Words cannot describe how much I Don’t Even Miss You touched my heart in different ways all at once — from its questioning of gender identity and relationships in a world without people to its tender exploration of love and affection between friends, family, and even former lovers, made all the more heart-wrenching by showing the possibilities of being all alone in the world. 

Blood Offering, reviewed by Aisling Murphy

Written by Vishesh Abeyratne
Directed by Jacqui Du Toit
Featuring Danish Gupta, Mo Memon, Jessie Bergeron, and Geoff McBride

Though programmed for undercurrents festival well before the ongoing war in Gaza, Vishesh Abeyratne’s Blood Offering, in its world premiere at Arts Court Theatre, feels unnervingly relevant.

Set in a U.S. high school, the play traces the aftermath of a mass shooting, one that tragically took the life of a student named Kayla. Before she died, she had a best friend — and maybe even crush? — named Farid, played by Mo Memon. In the aftermath of her death, Farid is sullen and combative, especially towards his teacher, Mr. Naqvi, played by Danish Gupta.

Before long, Farid’s afternoon in detention with Mr. Naqvi turns into a matter of life-and-death, when their conversation on Muslim extremism morphs into a volatile hostage situation, with Kayla’s parents, Frederick and Lynn (Geoff McBride and Jessie Bergeron), adding fuel to the fire and misconstruing violence as a means to an end for their grief.

It’s a difficult, timely play that condemns gun violence and Islamophobia, speaking to the present moment with razor-sharp teeth. Abeyratne’s script paints these individuals — flawed in their own ways, and wrestling with debilitating grief at all times — with nuance and grace, even when they choose to do the unthinkable. Blood Offering runs a disturbing gamut of hot-button topics — suicide, violence, religion, coming-of-age — and for the most part, Abeyratne’s text avoids cliché or stereotype with impressive pace.

It’s in its production where Blood Offering nearly fell apart for me. Some of director Jacqui Du Toit’s choices were simply genius: the choice to use finger guns instead of fake-looking props comes to mind, a gesture Du Toit further solidified in a post-show talkback, when she pointed out that a finger gun “points three fingers back at the person holding it,” thus adding another layer of culpability to the people wielding the weapons. 

But other interpretations of Abeyratne’s script didn’t always work: deaths in melodramatic slow motion, for instance, and conversations between Farid and Mr. Naqvi that quickly reached one level of intensity and stayed there. Blood Offering seems to have room for further thoughtfulness in the delivery of its text, and as the project continues for future runs, I hope the cast and creative team consider different ways to portray anger, without depending on yelling.

All in, Blood Offering is a promising new play for Abeyratne, and full of possibility for future runs. With what it has to say about Islamophobia and mass violence in today’s society, we’d be wise to take heed of the warnings it has to share.

Malunderstood, reviewed by Aisling Murphy

Written and performed by Kenny Streule

Oh hell yeah.

Since seeing Malunderstood at Hamilton Fringe last summer, I’ve maintained that it’s close to a perfect Fringe solo show. It comes in at a tight 45 minutes, it has a specific story to share with lots of possibilities for movement, and it plies its audience with Crispers as an end-of-show treat. What more could you want?

When I saw Malunderstood last year, I was totally charmed by Kenny Streule’s tales of growing up with a Swiss-German grandmother in rural Québec, along with the linguistic intrigue that collision of cultures might imply. In Hamilton, he performed the show in English, with brief retreats into Québec-tinted French and Swiss-accented German, and his play made it feel as if his enigmatic grandmother was there in the room with us, barking “gang ga veck!” (or “go away!”) every time he came onstage.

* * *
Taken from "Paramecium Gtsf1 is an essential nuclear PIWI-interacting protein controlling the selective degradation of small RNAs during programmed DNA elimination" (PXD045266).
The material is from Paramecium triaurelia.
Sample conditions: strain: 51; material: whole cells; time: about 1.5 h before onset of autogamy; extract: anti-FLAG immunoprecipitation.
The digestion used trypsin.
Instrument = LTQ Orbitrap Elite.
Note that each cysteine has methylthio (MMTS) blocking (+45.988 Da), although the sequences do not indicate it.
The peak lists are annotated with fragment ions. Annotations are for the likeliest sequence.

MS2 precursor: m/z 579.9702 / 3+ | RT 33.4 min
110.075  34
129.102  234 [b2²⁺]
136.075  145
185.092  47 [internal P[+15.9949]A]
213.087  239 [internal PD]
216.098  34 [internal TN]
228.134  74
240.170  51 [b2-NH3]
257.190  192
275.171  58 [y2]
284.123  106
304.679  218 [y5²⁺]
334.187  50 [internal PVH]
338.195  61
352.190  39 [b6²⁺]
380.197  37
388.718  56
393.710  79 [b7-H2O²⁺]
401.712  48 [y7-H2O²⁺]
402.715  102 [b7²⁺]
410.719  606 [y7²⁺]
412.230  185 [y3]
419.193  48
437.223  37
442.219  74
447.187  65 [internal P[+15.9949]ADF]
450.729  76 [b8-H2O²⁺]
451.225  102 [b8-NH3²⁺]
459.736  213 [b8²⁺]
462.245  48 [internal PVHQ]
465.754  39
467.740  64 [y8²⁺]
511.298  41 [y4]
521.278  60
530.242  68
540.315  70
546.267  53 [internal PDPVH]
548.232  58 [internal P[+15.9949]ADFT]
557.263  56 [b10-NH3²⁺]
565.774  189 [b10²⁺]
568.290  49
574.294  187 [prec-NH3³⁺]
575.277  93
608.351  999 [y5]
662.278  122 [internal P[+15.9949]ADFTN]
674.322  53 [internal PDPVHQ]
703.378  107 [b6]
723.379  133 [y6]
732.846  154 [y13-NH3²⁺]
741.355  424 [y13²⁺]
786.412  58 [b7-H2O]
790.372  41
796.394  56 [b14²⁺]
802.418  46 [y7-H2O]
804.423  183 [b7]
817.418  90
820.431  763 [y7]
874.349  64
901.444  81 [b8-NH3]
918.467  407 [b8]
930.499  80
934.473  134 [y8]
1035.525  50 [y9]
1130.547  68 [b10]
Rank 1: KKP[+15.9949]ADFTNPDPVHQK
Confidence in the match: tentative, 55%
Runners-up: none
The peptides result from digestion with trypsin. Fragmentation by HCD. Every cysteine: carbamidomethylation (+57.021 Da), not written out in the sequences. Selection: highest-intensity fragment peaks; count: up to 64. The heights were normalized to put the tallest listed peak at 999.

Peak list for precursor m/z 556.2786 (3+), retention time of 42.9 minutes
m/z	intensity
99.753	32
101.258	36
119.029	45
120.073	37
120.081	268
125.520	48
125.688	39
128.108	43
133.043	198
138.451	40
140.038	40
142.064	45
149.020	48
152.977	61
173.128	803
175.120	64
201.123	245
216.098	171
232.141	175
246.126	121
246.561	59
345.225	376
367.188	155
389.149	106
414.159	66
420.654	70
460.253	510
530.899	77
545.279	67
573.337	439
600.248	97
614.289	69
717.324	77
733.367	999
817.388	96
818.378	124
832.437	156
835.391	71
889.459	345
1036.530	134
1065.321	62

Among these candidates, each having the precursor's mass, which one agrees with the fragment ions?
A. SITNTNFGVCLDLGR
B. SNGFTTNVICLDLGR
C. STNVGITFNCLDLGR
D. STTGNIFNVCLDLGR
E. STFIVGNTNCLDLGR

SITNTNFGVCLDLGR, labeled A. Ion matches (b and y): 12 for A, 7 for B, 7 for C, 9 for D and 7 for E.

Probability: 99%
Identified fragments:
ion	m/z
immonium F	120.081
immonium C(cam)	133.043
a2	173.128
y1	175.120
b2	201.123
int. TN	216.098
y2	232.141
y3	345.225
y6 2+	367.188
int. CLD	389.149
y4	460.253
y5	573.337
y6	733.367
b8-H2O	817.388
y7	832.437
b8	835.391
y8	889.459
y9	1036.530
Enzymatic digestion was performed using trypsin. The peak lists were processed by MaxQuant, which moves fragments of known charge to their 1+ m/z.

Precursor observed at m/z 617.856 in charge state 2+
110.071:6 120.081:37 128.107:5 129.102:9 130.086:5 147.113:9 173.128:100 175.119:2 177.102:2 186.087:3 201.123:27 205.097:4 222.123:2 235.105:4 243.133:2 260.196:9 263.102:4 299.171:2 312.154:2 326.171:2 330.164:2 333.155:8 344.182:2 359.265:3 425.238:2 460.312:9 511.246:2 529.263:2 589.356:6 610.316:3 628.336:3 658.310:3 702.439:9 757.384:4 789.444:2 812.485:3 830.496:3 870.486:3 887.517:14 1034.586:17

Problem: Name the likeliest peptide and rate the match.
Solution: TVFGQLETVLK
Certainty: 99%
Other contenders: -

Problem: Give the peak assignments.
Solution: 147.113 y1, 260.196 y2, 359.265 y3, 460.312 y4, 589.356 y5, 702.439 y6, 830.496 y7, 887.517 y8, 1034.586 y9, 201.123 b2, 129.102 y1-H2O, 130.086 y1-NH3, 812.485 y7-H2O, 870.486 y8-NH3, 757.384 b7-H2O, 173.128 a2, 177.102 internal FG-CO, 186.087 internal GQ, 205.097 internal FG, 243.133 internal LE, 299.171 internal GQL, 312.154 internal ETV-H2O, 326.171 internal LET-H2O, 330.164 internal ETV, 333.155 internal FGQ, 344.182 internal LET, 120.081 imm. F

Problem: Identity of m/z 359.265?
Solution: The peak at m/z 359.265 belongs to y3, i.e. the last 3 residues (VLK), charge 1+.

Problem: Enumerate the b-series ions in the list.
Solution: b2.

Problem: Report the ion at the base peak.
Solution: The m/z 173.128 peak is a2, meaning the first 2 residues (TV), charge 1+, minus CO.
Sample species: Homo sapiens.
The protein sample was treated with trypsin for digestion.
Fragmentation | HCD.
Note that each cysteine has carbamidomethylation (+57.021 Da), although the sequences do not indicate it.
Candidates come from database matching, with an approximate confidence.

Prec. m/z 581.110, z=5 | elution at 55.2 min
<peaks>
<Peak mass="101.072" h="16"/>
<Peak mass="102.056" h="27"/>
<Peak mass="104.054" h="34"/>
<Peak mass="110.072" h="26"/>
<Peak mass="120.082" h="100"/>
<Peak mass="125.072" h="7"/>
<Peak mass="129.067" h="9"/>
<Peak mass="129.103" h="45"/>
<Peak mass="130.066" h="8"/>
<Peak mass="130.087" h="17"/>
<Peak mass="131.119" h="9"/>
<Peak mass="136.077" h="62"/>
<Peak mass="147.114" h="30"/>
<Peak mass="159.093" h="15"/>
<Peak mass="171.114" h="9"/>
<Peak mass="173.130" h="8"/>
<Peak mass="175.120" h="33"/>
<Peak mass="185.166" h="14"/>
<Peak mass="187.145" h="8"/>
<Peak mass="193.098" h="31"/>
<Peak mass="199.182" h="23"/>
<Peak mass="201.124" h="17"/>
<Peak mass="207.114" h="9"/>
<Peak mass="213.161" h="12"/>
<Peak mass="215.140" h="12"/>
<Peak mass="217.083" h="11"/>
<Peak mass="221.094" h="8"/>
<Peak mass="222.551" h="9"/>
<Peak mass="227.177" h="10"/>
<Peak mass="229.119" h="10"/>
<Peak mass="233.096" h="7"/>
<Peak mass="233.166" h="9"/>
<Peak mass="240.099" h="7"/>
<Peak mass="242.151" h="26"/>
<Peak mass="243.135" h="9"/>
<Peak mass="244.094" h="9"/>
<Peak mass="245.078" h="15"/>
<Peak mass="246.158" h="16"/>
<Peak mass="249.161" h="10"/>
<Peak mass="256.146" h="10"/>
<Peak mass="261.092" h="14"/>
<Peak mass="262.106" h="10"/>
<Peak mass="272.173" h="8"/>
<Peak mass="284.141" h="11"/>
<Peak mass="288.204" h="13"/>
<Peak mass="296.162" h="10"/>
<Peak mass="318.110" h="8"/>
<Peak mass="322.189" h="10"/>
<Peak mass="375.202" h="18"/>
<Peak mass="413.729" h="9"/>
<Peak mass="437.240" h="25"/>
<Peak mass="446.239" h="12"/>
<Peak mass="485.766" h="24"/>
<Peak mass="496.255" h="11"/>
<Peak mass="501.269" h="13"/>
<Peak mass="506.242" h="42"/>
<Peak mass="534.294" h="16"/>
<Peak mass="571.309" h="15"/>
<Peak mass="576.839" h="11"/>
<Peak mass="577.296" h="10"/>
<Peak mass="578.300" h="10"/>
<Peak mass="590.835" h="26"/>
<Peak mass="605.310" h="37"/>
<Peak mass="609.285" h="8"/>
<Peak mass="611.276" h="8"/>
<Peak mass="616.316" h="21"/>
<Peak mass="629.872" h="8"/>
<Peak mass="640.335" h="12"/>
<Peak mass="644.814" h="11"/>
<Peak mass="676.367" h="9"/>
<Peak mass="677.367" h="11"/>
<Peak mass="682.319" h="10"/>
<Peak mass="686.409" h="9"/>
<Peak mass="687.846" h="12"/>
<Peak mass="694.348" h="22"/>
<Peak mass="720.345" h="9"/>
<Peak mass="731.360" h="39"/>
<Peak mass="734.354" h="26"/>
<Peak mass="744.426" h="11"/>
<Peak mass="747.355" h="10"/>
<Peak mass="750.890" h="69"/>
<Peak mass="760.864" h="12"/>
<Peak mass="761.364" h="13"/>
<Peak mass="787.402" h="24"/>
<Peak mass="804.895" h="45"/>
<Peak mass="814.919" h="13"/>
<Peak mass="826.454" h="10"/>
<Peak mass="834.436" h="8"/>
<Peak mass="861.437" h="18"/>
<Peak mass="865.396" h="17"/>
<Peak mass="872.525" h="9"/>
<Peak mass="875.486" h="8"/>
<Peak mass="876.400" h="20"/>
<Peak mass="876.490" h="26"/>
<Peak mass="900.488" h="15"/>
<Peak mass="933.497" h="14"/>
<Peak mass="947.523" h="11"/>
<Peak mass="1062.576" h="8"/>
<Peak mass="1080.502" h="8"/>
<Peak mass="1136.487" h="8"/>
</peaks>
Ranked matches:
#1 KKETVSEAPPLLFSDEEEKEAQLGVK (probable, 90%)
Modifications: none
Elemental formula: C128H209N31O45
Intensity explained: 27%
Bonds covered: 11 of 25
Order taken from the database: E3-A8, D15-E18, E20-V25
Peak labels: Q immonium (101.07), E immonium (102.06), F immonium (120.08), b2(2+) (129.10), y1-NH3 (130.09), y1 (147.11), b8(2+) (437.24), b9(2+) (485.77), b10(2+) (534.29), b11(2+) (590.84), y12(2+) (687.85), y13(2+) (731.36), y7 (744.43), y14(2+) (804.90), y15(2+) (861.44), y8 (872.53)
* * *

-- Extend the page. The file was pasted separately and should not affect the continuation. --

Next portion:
Well, thanks to undercurrents’ admirable attempts at making the festival bilingual, Streule’s play has been translated into French. And hey! It’s still great!

While I speak a decent amount of French, I appreciated that undercurrents provided projected surtitles on the curtain behind Streule as he told us about the woman he grew up calling “Beaver,” pulling back the curtain on his childhood and adolescence as articulated in a mishmash of languages. To my ear, the jokes still work in French — some are perhaps even better, particularly those poking fun at growing up in rural Québec, complete with backroads driving lessons and trips to Montréal. 

Streule is a gifted orator with a keen sense of comic timing, and his show, while simple, explores a complex range of emotions, from nostalgia to guilt to contentedness to pride. Folks creating solo shows of their own could do worse than to take Malunderstood as an example — it’s that rare autobiographical solo show that doesn’t feel like a TED talk or personal essay.

All in all, if Malunderstood visits a Fringe circuit near you, it’s earned a strong recommendation from me in either language. 

You can learn more about undercurrents festival and Ottawa Fringe here.

Intermission reviews are independent and unrelated to Intermission’s partnered content. Learn more about Intermission’s partnership model here.

Amira Benjamin

Amira Benjamin

Amira Benjamin is an undergraduate student at the University of Ottawa in sociology and anthropology. She is interested in all forms of journalism, especially arts and community reporting. You can find them critically analyzing Marvel movies or filling up a Pokedex. They are a member of the 2023 cohort of the IBPOC Critics Lab, supported by Intermission Magazine and the Stratford Festival.

Aisling Murphy

Aisling Murphy

Aisling is Intermission's senior editor and an award-winning arts journalist with bylines including the Toronto Star, Globe & Mail, CBC Arts, CTV News Toronto, and Maclean's. She likes British playwright Sarah Kane, most songs by Taylor Swift, and her cats, Fig and June.